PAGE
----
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despiadado (adj)

English translation: linguistic note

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03:30 Nov 1, 2001
Spanish to English translations [PRO]
Art/Literary
Spanish term or phrase: despiadado (adj)
...is there a verb "despiadar"?
Bill
Local time: 20:57
English translation:linguistic note
Explanation:
In English, we also have these adjectives that look like past participles, but don't come from any verb. consider:

two-headed
unlettered

For what it's worth...
Selected response from:

Alan Lambson
Local time: 13:57
Grading comment
Graded automatically based on peer agreement.
4 KudoZ points were awarded for this answer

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Summary of answers provided
4 +2linguistic noteAlan Lambson
5 +1No, there isn't
Andrea Bullrich
5 +1to be cruel/merciless/heartlessGabriela Tenenbaum
5 +1merciless or heartless
Richard Flight
5RUTHLESS
Cecilia Castro de Anderson
4ruthless or cruelFernando Ruiz
4No
David Meléndez Tormen


  

Answers


2 mins   confidence: Answerer confidence 5/5 peer agreement (net): +1
No, there isn't


Explanation:
But why do you ask? Maybe if you explain your doubt we can help you better.
Andrea

Andrea Bullrich
Local time: 17:57
Native speaker of: Spanish
PRO pts in pair: 435

Peer comments on this answer (and responses from the answerer)
agree  Patricia Lutteral
21 mins
  -> :-)))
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3 mins   confidence: Answerer confidence 4/5Answerer confidence 4/5
No


Explanation:
It doesn't exist. This isn't an adjective coming form a verb.


I guess ( a real quick guessing) it comes from

des- (without) + piedad (mercy), although "despiedad" doesnt exist as a word.

Luck

David Meléndez Tormen
Spain
Local time: 21:57
Native speaker of: Native in SpanishSpanish
PRO pts in pair: 475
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6 mins   confidence: Answerer confidence 5/5 peer agreement (net): +1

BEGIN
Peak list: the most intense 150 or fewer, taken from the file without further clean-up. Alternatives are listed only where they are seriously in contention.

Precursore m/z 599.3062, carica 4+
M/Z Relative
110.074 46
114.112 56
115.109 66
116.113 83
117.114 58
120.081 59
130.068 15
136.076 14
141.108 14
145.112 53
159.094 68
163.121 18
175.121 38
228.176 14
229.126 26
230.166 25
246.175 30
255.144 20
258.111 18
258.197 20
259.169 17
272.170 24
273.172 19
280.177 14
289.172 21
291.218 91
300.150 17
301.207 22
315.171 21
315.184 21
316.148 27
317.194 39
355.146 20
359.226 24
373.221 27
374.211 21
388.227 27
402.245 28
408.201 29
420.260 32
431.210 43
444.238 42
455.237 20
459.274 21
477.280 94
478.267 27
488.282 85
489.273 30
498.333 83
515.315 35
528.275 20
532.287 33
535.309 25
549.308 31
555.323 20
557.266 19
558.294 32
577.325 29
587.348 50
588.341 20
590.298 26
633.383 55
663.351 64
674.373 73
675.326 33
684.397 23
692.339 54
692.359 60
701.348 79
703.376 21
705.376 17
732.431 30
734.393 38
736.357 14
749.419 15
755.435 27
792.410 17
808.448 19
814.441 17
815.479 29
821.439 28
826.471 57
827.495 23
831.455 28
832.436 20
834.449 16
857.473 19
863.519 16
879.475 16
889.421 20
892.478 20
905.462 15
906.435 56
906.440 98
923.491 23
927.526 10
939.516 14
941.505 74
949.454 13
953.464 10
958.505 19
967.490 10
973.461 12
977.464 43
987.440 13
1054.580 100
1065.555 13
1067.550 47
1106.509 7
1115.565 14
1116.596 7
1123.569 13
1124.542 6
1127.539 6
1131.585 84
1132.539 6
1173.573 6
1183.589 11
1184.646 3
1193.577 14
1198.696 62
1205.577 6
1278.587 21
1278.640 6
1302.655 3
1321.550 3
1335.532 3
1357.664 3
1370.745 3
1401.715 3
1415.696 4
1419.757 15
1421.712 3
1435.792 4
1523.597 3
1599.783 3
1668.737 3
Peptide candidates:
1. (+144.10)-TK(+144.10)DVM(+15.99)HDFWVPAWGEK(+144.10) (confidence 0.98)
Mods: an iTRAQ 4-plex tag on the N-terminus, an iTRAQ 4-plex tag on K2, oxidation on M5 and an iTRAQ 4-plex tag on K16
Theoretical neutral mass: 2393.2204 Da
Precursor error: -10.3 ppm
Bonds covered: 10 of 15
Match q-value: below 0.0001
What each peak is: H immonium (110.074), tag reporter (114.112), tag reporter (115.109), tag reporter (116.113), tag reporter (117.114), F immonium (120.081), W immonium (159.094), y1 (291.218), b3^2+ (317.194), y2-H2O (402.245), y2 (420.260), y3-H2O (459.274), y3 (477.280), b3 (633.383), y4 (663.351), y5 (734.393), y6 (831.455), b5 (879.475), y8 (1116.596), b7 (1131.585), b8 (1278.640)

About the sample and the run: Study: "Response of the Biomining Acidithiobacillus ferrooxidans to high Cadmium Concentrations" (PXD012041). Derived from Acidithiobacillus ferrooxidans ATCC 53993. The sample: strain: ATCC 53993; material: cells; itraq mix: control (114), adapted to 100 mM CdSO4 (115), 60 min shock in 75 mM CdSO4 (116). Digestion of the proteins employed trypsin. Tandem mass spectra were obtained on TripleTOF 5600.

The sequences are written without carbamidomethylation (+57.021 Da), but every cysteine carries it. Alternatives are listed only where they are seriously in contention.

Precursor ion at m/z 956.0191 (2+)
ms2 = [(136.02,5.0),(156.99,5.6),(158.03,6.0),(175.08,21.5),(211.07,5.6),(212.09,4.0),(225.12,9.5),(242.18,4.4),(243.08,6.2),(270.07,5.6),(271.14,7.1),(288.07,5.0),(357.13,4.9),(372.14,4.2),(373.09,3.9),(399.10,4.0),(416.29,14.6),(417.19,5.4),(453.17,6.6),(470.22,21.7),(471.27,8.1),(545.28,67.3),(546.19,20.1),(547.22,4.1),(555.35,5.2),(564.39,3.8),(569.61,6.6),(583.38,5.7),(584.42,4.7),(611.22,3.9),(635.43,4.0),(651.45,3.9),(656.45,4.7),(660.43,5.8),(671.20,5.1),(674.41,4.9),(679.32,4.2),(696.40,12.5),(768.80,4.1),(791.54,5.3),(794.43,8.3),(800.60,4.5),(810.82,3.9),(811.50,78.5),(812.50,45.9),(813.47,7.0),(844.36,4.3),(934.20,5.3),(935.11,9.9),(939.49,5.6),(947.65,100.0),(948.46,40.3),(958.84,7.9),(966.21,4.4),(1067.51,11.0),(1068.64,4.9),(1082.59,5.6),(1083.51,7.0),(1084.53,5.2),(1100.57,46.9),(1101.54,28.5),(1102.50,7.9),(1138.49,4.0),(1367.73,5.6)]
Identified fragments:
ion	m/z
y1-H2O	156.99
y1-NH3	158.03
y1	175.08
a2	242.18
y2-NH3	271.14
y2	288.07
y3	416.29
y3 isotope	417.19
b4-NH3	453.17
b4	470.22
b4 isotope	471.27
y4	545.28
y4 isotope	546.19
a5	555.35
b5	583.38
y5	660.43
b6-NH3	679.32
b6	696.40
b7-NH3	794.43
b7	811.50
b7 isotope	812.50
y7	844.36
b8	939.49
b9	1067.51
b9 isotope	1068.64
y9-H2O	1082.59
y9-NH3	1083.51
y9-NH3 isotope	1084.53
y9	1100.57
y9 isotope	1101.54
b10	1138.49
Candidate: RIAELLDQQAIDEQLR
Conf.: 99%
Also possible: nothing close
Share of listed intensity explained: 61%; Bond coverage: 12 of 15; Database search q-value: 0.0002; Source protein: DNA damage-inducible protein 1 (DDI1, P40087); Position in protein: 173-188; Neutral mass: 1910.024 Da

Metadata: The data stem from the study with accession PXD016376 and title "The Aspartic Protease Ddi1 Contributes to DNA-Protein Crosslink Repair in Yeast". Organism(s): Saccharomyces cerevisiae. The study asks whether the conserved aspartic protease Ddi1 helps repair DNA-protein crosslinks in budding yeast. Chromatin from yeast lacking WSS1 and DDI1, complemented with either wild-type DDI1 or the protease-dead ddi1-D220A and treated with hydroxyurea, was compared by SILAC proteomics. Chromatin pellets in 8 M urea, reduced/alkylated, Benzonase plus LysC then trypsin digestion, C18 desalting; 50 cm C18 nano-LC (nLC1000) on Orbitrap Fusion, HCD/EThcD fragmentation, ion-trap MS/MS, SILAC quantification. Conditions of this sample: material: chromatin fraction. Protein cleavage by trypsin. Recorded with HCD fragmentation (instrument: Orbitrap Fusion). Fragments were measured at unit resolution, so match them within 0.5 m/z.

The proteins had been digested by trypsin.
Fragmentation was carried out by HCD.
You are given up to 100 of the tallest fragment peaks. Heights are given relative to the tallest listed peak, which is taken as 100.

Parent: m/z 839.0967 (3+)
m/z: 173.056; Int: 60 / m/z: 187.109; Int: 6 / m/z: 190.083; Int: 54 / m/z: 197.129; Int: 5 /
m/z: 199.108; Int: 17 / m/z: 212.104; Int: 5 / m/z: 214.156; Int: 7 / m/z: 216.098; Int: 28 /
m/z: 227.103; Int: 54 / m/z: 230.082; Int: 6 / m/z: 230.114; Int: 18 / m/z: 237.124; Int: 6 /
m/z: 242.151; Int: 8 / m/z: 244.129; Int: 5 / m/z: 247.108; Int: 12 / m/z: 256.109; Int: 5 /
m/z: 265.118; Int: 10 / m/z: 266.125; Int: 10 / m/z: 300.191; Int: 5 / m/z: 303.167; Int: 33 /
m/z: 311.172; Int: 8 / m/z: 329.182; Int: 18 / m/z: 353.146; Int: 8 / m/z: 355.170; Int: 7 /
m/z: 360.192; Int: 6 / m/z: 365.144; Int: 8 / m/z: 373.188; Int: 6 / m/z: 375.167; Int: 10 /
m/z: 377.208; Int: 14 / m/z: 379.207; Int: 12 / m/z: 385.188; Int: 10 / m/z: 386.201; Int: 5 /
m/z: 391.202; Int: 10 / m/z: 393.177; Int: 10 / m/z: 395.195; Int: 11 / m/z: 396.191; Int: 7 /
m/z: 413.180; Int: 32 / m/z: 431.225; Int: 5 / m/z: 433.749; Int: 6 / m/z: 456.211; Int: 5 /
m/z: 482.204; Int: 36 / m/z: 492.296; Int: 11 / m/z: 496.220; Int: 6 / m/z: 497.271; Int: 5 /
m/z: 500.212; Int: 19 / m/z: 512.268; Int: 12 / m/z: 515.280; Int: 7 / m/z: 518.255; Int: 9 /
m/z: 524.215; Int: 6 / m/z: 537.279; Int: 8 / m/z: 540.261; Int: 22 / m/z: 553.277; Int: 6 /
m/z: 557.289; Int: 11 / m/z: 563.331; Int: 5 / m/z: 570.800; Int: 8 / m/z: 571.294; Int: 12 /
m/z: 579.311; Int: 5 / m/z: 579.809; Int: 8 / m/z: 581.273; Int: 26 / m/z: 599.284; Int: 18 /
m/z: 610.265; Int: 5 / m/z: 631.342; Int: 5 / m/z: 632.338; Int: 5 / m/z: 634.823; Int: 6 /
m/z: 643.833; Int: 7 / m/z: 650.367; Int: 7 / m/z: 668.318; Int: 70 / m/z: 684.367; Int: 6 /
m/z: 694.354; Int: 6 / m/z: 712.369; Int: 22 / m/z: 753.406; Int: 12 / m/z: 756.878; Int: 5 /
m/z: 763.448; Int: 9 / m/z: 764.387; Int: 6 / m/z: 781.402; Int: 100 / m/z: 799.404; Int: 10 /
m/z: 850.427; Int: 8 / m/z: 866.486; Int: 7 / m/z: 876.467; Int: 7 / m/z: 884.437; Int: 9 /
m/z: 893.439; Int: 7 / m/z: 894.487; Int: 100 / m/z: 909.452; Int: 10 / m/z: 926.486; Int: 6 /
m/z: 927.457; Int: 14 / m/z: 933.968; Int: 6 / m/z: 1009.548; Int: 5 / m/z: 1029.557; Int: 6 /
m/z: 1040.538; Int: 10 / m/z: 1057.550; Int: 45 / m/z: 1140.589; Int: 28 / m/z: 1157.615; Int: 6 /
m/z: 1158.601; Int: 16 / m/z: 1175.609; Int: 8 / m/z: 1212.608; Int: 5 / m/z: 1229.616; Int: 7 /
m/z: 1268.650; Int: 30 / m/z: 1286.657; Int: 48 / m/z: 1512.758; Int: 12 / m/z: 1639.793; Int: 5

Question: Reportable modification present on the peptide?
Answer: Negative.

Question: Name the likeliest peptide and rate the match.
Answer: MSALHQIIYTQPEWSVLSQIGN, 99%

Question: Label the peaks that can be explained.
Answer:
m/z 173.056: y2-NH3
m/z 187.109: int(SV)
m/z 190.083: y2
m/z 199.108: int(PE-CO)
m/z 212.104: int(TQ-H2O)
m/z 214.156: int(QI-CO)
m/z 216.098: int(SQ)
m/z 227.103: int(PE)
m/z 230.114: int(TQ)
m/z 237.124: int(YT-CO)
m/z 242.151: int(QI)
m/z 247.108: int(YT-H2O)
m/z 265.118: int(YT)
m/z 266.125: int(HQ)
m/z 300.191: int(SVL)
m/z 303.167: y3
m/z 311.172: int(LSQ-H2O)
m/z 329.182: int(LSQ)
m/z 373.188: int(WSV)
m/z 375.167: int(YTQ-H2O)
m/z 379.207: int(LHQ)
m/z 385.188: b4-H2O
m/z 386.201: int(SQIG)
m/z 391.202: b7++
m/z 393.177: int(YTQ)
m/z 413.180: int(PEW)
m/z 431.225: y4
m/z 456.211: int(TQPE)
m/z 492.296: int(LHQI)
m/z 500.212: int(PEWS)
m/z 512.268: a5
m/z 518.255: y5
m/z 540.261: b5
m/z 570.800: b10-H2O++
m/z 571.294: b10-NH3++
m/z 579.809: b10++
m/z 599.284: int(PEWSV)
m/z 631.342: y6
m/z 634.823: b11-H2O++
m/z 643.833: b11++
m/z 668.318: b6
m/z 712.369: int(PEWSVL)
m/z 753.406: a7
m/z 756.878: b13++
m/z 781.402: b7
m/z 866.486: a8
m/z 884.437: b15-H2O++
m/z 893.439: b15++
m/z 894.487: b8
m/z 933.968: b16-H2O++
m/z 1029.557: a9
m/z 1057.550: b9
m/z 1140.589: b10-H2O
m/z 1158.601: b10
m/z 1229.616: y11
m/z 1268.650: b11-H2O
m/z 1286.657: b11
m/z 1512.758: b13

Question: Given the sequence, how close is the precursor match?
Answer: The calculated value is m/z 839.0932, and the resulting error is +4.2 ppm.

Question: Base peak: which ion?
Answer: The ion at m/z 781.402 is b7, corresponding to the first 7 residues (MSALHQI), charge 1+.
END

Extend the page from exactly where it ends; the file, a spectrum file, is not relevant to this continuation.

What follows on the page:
merciless or heartless


Explanation:
I don't know how to make that a verb - mercilessly or, maybe heartlessly are fine as adverbs


    Oxford S/E dictionary
Richard Flight
France
Local time: 21:57
Native speaker of: Native in EnglishEnglish
PRO pts in pair: 33

Peer comments on this answer (and responses from the answerer)
agree  Maria Campo: V: dañar, herir, lastimar...
15 mins
  -> we could probably use the full sentence - how can we ask Bill?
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3 hrs   confidence: Answerer confidence 5/5 peer agreement (net): +1
to be cruel/merciless/heartless


Explanation:
Hola:

Si bien, como dicen los colegas, no existe el verbo "despiadar" en español, puedes usar "to be cruel/heartless/ruthless". etc. etc.

Hope it helps!

Saludos #:)


    Reference: http://www.wordreference.com/
Gabriela Tenenbaum
Uruguay
Local time: 17:57
Native speaker of: Native in SpanishSpanish
PRO pts in pair: 113

Peer comments on this answer (and responses from the answerer)
agree  xxxOso: Así es señorita...¶:^*
26 mins
  -> thank you!!! #:)))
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4 hrs   confidence: Answerer confidence 4/5Answerer confidence 4/5 peer agreement (net): +2
linguistic note


Explanation:
In English, we also have these adjectives that look like past participles, but don't come from any verb. consider:

two-headed
unlettered

For what it's worth...

Alan Lambson
Local time: 13:57
Native speaker of: Native in EnglishEnglish
PRO pts in pair: 114
Grading comment
Graded automatically based on peer agreement.

Peer comments on this answer (and responses from the answerer)
agree  David Meléndez Tormen: Good input! :-)
5 hrs

agree  verbis
1214 days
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1 day 4 hrs   confidence: Answerer confidence 5/5
RUTHLESS


Explanation:
Asi lo vi en contextos como "competencia despiadada" (ruthless competition).
Repito una vez mas que el verbo despiadar no existe pero podes poner ser despiadado, comportarse de manera despiadada, tener una conducta despiadada, etc.
Espero que te sirva!
Ceci.-


    own knowledge
Cecilia Castro de Anderson
Local time: 15:57
Native speaker of: Native in SpanishSpanish
PRO pts in pair: 29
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1 day 6 hrs   confidence: Answerer confidence 4/5Answerer confidence 4/5
ruthless or cruel


Explanation:
xxxxxxxx

Fernando Ruiz
Mexico
Local time: 14:57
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